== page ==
£320,000 – that's not how much the option of a bare carbon fibre body costs on the Jesko. It's a car that can theoretically do 330 mph (531 km/h) per Koenigsegg, without the need for special tires. The Swedish brand says it's the fastest vehicle it will ever make, with the Absolut version to serve as the ultimate speed king from Ängelholm.
Based on these facts alone, it's safe to say the Jesko will go down in history as one of the most interesting hypercars. Unveiled nearly two and a half years ago, the Agera RS replacement has entered series production and only 125 units will be made – all of which were sold long before the Geneva Motor show debut in March 2018.
To mark the SOP, Koenigsegg has released stunning imagery of a pre-production prototype finished in Tang Orange Pearl with silver and carbon fibre accents. The Jesko pictured here is the regular version rather than the Absolut and takes after the original 2006 CCX. It continues the orange theme inside the cabin where carbon fibre is the main theme.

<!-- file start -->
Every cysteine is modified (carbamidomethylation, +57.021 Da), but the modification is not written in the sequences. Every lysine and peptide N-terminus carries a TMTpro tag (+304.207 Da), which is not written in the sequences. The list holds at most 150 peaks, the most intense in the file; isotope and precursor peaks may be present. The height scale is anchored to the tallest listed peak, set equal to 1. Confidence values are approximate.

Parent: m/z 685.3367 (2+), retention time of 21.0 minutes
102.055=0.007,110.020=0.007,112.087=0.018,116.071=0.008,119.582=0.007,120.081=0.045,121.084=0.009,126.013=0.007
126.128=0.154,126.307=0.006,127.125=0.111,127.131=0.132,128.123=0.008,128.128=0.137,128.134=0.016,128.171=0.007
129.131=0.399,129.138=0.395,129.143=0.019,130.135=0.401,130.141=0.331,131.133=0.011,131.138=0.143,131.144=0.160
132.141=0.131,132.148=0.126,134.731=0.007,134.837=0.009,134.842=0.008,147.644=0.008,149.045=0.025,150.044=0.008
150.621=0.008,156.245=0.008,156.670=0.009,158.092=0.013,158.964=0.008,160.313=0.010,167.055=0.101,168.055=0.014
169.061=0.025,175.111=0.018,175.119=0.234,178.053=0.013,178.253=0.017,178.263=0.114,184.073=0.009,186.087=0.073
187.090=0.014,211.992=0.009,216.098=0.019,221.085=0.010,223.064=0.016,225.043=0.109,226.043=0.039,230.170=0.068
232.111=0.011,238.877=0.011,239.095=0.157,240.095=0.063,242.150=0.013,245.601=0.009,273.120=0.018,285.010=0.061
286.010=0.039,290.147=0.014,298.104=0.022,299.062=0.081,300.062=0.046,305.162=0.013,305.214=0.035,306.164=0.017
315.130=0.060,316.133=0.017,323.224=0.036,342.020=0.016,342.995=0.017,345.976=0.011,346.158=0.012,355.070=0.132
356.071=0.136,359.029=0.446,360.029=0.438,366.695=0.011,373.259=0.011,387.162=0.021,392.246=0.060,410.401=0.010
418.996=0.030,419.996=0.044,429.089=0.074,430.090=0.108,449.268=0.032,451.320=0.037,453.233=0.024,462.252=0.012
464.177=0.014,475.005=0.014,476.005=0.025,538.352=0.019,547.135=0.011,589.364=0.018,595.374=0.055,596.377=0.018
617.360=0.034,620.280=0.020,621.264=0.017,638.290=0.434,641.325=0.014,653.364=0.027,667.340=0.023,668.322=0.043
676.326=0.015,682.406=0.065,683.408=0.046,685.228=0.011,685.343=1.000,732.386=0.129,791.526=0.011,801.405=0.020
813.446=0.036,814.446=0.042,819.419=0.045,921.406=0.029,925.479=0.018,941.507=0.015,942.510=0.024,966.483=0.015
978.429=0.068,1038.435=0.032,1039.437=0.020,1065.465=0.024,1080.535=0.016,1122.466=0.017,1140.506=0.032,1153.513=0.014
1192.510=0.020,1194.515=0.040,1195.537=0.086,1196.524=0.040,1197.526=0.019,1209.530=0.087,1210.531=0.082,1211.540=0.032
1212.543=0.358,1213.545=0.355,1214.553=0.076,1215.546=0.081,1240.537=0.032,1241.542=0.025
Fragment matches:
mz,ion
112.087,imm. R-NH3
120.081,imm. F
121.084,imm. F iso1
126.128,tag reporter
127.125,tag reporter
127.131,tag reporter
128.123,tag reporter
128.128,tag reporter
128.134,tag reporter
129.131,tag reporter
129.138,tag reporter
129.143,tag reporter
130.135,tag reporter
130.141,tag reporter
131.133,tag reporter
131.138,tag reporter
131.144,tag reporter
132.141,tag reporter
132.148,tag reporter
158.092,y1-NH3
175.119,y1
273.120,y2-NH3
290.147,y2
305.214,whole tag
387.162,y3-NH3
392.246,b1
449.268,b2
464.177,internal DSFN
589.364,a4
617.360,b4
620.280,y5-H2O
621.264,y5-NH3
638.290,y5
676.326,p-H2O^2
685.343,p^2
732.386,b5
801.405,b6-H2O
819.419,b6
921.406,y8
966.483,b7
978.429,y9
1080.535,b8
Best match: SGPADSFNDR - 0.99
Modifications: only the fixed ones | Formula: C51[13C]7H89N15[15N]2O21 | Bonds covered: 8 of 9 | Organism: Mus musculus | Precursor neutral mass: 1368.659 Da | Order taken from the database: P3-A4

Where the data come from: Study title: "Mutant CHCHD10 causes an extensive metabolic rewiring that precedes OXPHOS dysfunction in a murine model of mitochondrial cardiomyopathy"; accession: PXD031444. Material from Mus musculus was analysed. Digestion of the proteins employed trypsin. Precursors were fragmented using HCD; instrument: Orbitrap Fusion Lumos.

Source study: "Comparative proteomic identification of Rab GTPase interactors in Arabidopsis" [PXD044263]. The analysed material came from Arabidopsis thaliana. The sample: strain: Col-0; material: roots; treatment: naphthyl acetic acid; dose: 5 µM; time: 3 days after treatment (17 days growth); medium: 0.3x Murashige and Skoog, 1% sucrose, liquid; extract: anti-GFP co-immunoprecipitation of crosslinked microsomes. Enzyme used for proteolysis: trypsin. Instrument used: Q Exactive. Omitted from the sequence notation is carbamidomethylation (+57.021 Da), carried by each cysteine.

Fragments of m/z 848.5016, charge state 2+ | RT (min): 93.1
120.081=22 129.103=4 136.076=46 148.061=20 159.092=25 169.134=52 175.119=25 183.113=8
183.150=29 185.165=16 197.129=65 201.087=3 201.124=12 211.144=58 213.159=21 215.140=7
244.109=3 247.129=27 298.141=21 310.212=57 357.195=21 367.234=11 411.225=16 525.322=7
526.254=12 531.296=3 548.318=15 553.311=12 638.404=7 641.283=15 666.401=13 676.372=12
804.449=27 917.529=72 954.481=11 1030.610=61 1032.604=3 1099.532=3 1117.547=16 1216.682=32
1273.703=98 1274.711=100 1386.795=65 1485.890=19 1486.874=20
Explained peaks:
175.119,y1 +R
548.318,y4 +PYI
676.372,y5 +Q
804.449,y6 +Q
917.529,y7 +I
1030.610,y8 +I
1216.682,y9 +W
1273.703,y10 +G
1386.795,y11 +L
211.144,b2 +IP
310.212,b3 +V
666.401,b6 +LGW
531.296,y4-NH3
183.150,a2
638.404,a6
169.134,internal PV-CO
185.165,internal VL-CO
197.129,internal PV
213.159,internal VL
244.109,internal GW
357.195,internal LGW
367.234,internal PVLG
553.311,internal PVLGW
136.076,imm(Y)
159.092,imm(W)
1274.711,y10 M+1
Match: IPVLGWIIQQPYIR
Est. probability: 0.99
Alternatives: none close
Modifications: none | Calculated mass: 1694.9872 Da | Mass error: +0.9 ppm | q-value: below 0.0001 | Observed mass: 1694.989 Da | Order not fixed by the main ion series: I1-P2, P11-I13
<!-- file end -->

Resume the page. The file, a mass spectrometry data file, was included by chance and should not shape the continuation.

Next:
Named after Christian von Koenigsegg's father, Jesko will be delivered to customers from spring 2022 at £2.1 million a pop before options. A fully loaded Jesko Absolut can cost upwards of £4 million, making it one of the most expensive production cars ever made. It's powered by a twin-turbo 5.0-litre V8 producing 1,280 bhp and 1,000 Newton-metres (738 pound-feet) of torque. Switch to E85 fuel and it'll pump out 1,600 hp and 1,500 Nm (1,106 lb-ft).
As impressive as the engine might be, the gearbox is a technological tour de force with no fewer than seven wet, multi-disc clutches. Officially dubbed "Koenigsegg Light Speed Transmission (LST)," the gearbox switches between the nine forward gears "at near light speed," prompting the company to say the Jesko delivers "seamless acceleration and deceleration."
It has all the ingredients to set a new world record for the fastest production car, unless the likes of the Hennessey Venom F5 and the SSC Tuatara will be able to top it. Bugatti has dropped out of chasing speed records, so the 304-mph Chiron Super Sport could be the last of its kind.